2012-09-20

Panasonic Lumix DMC-LX7 review


Panasonic have recently released the latest in a line of high quality advanced compact cameras that carry the LX designation.  It has been 2 years since the very successful LX5 was released, and I was very interested to see what improvements have been made.

Nearly all recently released advanced compact cameras have had larger sensors than their previous model, however with this model Panasonic have gone in the opposite direction, reducing the size of the sensor slightly, this is due to the introduction of a C-MOS rather than CCD sensor in the previous model. The sensor still remains at 10.1 megapixel, but don’t let this put you off as keeping the pixel count low increases the performance of the sensor. The Lens, sensor and processor have been designed to work perfectly together to produce as higher image quality as possible. These three elements have resulted in excellent image quality for such a small camera. Colours are punchy without being over saturated and detail is high giving the look of a larger sensor camera. Colours can be customised in camera to suit your taste.


The new lens is the Lumix LX7’s crowning feature - with an aperture of f1.4-f2.3 - which at the time of writing is the fastest lens of any compact. The camera now supports a manual ring on the lens to change the aperture which is a welcome addition. Other additions to the LX7 are a built in 3 stop ND filter, which is activated by pushing a small jog switch on the back of the camera.  Pushing the jog switch left and right adjusts the focus in manual focus mode. One feature I particularly like is the ability to shoot at equivalent focal lengths that are commonly used. Rather than ‘guestimating’ the focal length you can now set it at 24, 28, 35, 50, 70 and 90mm equivalent on to full frame. This is especially helpful if you use prime lenses on a film or full frame digital camera.

There is also a good selection of artistic modes for the creative users, these can be used retrospectively to add any of the artistic modes to images already taken and save them in camera as a new file. The LX7 can shoot RAW and comes supplied with Silkypix Developer software for RAW conversion. Adobe Lightroom 4 now supports the DMC-LX7 RAW files and Adobe Elements will follow suit shortly. Panasonic are renowned for producing very nice RAW files which can be edited very successfully.  ISO performance is the only area where the LX7 let’s itself down compared to other high end compacts on the market. Shooting at ISO 800 or below, produces very high quality images but image quality starts to suffer and digital noise is apparent when shooting above ISO 800.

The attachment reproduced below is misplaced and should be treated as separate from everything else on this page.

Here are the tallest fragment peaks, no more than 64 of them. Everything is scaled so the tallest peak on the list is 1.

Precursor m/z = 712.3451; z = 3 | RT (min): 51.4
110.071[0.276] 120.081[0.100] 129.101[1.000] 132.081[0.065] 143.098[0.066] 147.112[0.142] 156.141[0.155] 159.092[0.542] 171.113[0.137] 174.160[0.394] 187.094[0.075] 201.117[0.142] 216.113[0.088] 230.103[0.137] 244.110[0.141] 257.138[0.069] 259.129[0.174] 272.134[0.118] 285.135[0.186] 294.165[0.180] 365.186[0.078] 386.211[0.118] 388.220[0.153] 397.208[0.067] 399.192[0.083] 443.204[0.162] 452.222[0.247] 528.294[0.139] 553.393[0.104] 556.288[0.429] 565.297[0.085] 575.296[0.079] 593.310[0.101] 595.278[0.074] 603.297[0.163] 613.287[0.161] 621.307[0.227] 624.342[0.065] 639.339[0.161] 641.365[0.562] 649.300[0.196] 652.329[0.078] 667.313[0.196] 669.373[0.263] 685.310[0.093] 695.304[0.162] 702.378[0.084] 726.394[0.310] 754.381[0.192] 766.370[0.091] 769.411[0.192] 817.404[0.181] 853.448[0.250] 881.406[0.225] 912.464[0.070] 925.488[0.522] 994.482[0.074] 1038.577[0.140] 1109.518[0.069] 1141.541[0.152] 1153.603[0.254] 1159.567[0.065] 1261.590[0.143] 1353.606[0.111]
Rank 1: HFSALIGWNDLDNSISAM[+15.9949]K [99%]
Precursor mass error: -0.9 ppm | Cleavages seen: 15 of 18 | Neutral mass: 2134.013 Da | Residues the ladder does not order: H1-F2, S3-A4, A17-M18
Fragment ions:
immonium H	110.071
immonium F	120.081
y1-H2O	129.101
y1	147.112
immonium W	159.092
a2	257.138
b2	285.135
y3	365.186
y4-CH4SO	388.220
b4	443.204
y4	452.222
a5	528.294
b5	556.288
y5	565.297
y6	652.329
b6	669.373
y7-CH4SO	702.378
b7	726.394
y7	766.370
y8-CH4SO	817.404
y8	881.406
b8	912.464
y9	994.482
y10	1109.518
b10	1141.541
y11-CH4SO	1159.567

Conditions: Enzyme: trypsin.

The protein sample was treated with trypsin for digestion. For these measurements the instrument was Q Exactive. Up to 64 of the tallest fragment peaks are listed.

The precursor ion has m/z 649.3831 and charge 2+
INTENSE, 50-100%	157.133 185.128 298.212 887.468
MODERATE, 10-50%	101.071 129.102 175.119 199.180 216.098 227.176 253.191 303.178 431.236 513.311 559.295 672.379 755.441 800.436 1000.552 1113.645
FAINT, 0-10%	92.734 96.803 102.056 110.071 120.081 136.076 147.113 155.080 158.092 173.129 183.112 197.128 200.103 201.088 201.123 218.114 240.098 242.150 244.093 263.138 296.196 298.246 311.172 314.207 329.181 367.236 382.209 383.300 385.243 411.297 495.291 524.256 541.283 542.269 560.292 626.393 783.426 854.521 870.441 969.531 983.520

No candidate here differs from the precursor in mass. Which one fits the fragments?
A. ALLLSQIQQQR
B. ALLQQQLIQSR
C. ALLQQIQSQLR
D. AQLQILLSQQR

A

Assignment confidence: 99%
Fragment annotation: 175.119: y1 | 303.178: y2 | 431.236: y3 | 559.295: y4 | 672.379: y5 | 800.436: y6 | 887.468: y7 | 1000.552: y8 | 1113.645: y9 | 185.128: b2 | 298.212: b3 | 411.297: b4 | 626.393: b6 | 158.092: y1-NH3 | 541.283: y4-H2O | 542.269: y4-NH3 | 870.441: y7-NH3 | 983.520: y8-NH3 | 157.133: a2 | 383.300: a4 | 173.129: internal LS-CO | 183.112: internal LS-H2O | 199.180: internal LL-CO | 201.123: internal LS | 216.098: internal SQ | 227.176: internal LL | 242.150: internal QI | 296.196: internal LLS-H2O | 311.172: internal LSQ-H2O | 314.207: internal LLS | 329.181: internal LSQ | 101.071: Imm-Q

11 frames per second at full resolution is achievable with options for 5fps with AF tracking or 60fps at 3.5 megapixel resolution. One of my personal favourite features is the Macro capability. The camera has a 1cm focussing distance in macro mode, coupled with the f1.4 lens creates beautiful out of focus areas. The depth of field is easy to control with the aperture ring giving your subject the right depth of field while retaining a smooth blurry background.

There are some new features in the video recording ability which includes recording in MP4 format as well as the standard AVCHD format. The Lumix DMC-LX7 can record 1080/60p / 1080/50p (progressive) which conveys about twice the information of 1080i (interlace) recording. It creates intricate detail and silky smooth motion. Even when subjects move quickly, afterimages are minimized to create more natural images. Couple this with stereo microphones results in superior quality video. You can record using the cameras photo styles or use the creative video mode, allowing shutter speed adjustments and aperture in video mode. Time lapse video is now available also.

The feel of the LX7 is one of the cameras strongest features. It boats a very high build quality, enhanced by metal buttons on the rear of the camera. There is a built in flash and a hot shoe for adding either a flash gun or Panasonics latest electronic view finder, the LVF-2. This view finder has a high quality 1,44,000 dot screen for a clear bright near 100% view.

The Panasonic Lumix DMC-LX7 faces stiff competition, but in my eyes doesn’t fail to impress. If you take into account the superior build quality and high end design, excellent image stabilisation, f1.4-2.3 Leica DC-VARIO SUMMILUX Lens and impressive autofocus, it makes a very good case for itself and could be all you need in a compact!

CLICK HERE for full specification and to purchase >>

Andrew West
Park Cameras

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